Thursday, July 31, 2008

A brave new world

This kind of thing may be old news to some of you, but I still find it really cool.  I'm living a geek moment right now and just felt compelled to share.

I'm hanging out in a coffee house tonight to get some work done.  Vista easily connected to the wireless network they have, but unfortunately for me the network wouldn't support connecting over a private VPN to my corporate network. 

Luckily, I have my trusty Blackjack II with Internet Connection Sharing enabled (along with an unlimited data plan that includes tethering, by the way).  I disabled the WiFi connection, connected my phone to my laptop via a USB cable, configured ICS, connected to my VPN and whammo - I'm online!

On top of all that, I'm connecting to a virtual copy of Windows Server 2003 running on a Hyper-V virtual machine.  So in addition to running on a "virtual" network, I'm connected to a virtual PC.  It's virtually the same as a "real" connection to a "real" PC.

Ain't technology great?

Tuesday, July 29, 2008

More Qik fun

I created 2 new groups on Qik today: one for Hypermilers and the other for Chapel Hill goings on.  If you're hypermiling and Qik'ing, post a video of your tips & techniques to the Hypermilers group.  If you live in/around Chapel Hill (or perhaps just visiting), post videos to the Chapel Hill group.  See you on Qik!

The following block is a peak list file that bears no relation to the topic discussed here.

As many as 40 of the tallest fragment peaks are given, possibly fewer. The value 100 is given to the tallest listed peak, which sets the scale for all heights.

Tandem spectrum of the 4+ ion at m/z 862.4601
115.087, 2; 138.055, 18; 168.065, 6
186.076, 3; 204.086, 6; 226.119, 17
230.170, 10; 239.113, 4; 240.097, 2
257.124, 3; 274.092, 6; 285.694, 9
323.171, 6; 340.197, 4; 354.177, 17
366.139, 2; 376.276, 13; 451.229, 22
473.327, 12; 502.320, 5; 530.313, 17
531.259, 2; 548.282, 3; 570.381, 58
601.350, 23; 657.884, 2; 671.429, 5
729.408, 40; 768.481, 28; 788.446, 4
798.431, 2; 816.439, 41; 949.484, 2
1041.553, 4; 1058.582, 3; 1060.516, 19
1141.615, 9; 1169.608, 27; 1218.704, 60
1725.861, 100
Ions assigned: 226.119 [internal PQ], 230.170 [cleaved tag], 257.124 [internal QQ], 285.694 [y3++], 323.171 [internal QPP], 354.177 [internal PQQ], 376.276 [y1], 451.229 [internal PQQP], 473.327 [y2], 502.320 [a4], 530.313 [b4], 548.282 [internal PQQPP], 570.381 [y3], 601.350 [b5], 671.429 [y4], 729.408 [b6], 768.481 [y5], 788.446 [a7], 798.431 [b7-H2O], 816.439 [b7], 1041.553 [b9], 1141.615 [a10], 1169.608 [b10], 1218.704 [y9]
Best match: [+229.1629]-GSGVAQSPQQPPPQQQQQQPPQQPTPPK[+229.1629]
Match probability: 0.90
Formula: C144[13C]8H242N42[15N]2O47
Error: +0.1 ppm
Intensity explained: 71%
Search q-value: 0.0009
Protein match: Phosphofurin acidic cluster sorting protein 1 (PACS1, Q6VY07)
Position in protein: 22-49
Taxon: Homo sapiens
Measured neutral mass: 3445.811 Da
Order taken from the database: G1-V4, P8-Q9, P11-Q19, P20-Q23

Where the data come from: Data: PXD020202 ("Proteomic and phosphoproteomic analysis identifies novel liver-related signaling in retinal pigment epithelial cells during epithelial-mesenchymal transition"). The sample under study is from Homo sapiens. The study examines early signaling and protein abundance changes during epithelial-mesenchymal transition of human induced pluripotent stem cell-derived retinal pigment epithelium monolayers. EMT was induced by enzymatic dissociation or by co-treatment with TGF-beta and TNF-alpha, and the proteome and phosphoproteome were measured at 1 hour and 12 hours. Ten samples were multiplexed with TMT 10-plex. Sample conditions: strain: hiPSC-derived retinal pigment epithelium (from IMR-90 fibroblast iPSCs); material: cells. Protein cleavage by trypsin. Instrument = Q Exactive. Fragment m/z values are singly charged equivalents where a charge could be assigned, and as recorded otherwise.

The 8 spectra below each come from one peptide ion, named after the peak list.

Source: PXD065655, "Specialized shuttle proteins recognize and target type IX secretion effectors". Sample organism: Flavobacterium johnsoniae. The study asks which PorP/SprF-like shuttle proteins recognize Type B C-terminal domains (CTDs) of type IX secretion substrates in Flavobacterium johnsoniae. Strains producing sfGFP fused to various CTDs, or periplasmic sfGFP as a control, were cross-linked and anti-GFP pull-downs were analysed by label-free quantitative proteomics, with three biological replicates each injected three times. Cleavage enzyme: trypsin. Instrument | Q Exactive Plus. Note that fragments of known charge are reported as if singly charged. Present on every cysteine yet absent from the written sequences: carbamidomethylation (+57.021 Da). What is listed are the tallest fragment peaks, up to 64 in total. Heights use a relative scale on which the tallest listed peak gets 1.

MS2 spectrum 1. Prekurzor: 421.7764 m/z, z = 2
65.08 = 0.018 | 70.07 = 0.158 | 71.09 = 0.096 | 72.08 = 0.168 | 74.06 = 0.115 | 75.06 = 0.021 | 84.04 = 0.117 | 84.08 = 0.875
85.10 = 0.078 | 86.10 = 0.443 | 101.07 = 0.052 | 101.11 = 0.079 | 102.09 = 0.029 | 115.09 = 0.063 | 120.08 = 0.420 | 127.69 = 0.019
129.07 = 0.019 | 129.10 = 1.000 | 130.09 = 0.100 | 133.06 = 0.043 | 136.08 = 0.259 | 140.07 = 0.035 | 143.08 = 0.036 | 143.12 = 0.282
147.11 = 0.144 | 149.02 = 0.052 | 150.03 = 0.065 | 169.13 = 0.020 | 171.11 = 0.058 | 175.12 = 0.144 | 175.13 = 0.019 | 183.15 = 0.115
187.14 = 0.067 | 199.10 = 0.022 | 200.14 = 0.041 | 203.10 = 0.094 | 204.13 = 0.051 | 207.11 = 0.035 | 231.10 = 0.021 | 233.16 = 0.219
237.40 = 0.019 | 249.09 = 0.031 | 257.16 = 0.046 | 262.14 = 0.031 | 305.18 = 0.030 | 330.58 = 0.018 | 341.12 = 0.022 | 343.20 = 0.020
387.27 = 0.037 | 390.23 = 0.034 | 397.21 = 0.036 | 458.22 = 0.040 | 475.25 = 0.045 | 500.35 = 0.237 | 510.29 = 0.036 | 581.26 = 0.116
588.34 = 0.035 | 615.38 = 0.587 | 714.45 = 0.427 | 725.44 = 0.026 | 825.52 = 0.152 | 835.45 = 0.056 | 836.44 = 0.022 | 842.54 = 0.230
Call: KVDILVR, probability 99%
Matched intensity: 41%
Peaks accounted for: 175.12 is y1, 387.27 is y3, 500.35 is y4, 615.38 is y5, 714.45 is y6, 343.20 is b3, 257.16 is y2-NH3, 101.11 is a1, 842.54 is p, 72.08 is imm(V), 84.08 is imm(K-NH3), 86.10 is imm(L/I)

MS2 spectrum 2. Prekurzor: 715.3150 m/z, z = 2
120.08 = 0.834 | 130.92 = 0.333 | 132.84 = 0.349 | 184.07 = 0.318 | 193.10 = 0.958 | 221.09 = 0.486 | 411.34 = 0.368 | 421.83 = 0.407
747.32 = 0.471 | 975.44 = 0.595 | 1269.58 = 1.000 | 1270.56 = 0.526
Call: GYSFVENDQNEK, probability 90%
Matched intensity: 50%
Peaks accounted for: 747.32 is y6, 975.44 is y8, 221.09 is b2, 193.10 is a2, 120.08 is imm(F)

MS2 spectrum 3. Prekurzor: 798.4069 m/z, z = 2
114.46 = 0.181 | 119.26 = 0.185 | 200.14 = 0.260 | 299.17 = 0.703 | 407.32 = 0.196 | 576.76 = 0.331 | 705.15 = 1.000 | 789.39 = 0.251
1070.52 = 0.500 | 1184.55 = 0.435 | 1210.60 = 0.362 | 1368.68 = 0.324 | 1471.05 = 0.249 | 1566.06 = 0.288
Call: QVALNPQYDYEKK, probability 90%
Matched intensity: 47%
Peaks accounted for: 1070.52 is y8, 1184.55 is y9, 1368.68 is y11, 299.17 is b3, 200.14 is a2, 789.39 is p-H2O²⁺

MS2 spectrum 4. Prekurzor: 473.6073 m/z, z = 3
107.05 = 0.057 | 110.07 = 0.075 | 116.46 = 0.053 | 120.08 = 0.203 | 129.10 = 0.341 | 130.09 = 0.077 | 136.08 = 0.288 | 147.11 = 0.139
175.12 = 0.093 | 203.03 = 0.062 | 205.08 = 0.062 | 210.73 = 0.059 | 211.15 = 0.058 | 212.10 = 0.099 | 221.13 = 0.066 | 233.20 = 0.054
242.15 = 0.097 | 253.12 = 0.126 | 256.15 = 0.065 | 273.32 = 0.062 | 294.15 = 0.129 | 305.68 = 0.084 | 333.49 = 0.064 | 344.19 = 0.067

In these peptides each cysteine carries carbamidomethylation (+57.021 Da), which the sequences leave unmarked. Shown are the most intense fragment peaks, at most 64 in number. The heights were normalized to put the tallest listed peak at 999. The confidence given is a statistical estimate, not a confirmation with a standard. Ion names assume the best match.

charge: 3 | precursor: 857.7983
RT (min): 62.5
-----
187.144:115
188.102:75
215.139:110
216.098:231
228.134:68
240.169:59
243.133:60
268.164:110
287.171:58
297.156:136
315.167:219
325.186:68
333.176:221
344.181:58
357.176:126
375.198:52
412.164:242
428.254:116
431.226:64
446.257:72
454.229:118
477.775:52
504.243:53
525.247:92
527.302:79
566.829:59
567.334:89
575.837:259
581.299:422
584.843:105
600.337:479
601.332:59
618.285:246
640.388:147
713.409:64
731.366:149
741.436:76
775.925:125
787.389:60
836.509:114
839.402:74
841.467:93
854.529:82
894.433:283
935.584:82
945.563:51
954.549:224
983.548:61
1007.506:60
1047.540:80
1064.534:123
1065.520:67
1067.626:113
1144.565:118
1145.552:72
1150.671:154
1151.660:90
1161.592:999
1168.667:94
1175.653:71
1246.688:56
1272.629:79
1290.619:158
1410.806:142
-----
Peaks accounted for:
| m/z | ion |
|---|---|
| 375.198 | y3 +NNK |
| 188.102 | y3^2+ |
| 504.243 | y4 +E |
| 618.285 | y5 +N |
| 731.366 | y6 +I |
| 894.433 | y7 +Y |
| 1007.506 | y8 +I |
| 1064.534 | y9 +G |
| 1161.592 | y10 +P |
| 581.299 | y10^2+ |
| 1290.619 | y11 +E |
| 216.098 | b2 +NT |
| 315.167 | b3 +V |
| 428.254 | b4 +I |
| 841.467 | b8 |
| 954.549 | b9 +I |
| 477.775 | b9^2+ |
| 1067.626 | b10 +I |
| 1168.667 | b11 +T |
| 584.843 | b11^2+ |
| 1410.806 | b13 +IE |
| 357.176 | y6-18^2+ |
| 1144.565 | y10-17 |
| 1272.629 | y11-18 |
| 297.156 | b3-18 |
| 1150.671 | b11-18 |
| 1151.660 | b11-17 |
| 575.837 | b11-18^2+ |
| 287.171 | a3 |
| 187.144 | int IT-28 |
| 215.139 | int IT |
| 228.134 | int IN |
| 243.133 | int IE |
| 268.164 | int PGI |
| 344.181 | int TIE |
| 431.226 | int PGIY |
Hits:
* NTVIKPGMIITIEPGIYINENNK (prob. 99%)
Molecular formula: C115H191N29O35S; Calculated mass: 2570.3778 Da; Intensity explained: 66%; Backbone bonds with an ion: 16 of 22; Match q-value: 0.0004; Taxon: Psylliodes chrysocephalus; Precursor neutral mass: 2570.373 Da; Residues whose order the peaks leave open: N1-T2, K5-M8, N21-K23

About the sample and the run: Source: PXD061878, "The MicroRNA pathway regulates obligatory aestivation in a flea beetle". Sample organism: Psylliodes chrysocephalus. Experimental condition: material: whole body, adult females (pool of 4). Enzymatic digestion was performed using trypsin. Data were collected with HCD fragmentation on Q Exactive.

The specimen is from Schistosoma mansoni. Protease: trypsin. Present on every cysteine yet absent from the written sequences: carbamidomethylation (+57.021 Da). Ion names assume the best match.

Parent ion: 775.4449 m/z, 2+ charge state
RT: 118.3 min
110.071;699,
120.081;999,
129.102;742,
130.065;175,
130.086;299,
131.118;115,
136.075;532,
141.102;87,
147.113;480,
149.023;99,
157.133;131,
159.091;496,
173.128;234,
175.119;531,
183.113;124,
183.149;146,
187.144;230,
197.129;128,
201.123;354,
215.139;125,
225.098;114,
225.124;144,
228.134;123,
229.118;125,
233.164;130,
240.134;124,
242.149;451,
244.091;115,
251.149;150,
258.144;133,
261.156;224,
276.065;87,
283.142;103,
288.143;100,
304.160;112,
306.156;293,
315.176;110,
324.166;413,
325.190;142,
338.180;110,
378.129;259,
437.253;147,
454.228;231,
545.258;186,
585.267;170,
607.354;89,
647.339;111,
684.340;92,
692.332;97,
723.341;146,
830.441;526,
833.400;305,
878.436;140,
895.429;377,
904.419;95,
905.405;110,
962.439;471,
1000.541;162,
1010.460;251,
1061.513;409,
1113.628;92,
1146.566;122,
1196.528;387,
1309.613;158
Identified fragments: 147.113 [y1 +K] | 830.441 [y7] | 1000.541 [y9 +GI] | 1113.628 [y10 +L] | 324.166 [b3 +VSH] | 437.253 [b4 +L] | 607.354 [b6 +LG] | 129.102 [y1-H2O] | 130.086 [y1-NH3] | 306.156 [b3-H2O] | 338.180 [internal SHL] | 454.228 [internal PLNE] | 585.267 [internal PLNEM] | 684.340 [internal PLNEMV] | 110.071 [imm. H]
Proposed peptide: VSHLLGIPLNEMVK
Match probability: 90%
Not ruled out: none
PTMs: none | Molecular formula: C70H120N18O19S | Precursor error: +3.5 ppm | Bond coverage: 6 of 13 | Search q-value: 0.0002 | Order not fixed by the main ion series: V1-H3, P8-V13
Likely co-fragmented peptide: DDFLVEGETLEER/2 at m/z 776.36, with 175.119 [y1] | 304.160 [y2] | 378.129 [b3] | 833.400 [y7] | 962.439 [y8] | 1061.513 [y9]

Qik - Stream Video From Your Phone

qik

I just downloaded and installed the public beta release of Qik, an app & service that makes it easy to stream live video from your mobile phone to the web.  I've only played with it for a short time, but it's so great I felt compelled to share my initial thoughts. 

Here's what I like about Qik:

  • It's incredibly easy to use - 1 click, and you're streaming video!
  • Super fast load time - faster than the camera app on the Blackjack II
  • Painless integration with other popular services like Twitter, Blogger, Facebook, etc.
  • Everyone gets a Qik "homepage" where all your videos are stored
  • It's free!  (at least for now!)
  • Videos can be embedded or linked to in blog posts
  • They're building a nice community at Qik.com